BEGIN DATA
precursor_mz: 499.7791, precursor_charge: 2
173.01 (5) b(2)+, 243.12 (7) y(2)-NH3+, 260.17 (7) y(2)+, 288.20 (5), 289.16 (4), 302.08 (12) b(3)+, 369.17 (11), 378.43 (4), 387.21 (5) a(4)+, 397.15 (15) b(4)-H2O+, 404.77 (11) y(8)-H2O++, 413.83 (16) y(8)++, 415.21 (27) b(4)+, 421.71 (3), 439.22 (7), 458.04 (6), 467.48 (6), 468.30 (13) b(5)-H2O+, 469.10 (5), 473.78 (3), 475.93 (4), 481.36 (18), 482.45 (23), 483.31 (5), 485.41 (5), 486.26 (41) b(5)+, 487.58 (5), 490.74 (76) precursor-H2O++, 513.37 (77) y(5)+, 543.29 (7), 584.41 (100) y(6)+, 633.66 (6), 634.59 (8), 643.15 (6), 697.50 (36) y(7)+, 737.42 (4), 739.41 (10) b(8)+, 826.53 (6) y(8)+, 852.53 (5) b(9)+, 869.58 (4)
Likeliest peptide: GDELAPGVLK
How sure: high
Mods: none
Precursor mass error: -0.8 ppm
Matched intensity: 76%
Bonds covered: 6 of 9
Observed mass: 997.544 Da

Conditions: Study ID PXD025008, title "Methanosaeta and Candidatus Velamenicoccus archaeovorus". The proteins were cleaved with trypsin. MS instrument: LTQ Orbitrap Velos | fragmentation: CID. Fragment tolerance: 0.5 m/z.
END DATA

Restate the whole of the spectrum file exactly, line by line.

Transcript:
precursor_mz: 499.7791, precursor_charge: 2
173.01 (5) b(2)+, 243.12 (7) y(2)-NH3+, 260.17 (7) y(2)+, 288.20 (5), 289.16 (4), 302.08 (12) b(3)+, 369.17 (11), 378.43 (4), 387.21 (5) a(4)+, 397.15 (15) b(4)-H2O+, 404.77 (11) y(8)-H2O++, 413.83 (16) y(8)++, 415.21 (27) b(4)+, 421.71 (3), 439.22 (7), 458.04 (6), 467.48 (6), 468.30 (13) b(5)-H2O+, 469.10 (5), 473.78 (3), 475.93 (4), 481.36 (18), 482.45 (23), 483.31 (5), 485.41 (5), 486.26 (41) b(5)+, 487.58 (5), 490.74 (76) precursor-H2O++, 513.37 (77) y(5)+, 543.29 (7), 584.41 (100) y(6)+, 633.66 (6), 634.59 (8), 643.15 (6), 697.50 (36) y(7)+, 737.42 (4), 739.41 (10) b(8)+, 826.53 (6) y(8)+, 852.53 (5) b(9)+, 869.58 (4)
Likeliest peptide: GDELAPGVLK
How sure: high
Mods: none
Precursor mass error: -0.8 ppm
Matched intensity: 76%
Bonds covered: 6 of 9
Observed mass: 997.544 Da

Conditions: Study ID PXD025008, title "Methanosaeta and Candidatus Velamenicoccus archaeovorus". The proteins were cleaved with trypsin. MS instrument: LTQ Orbitrap Velos | fragmentation: CID. Fragment tolerance: 0.5 m/z.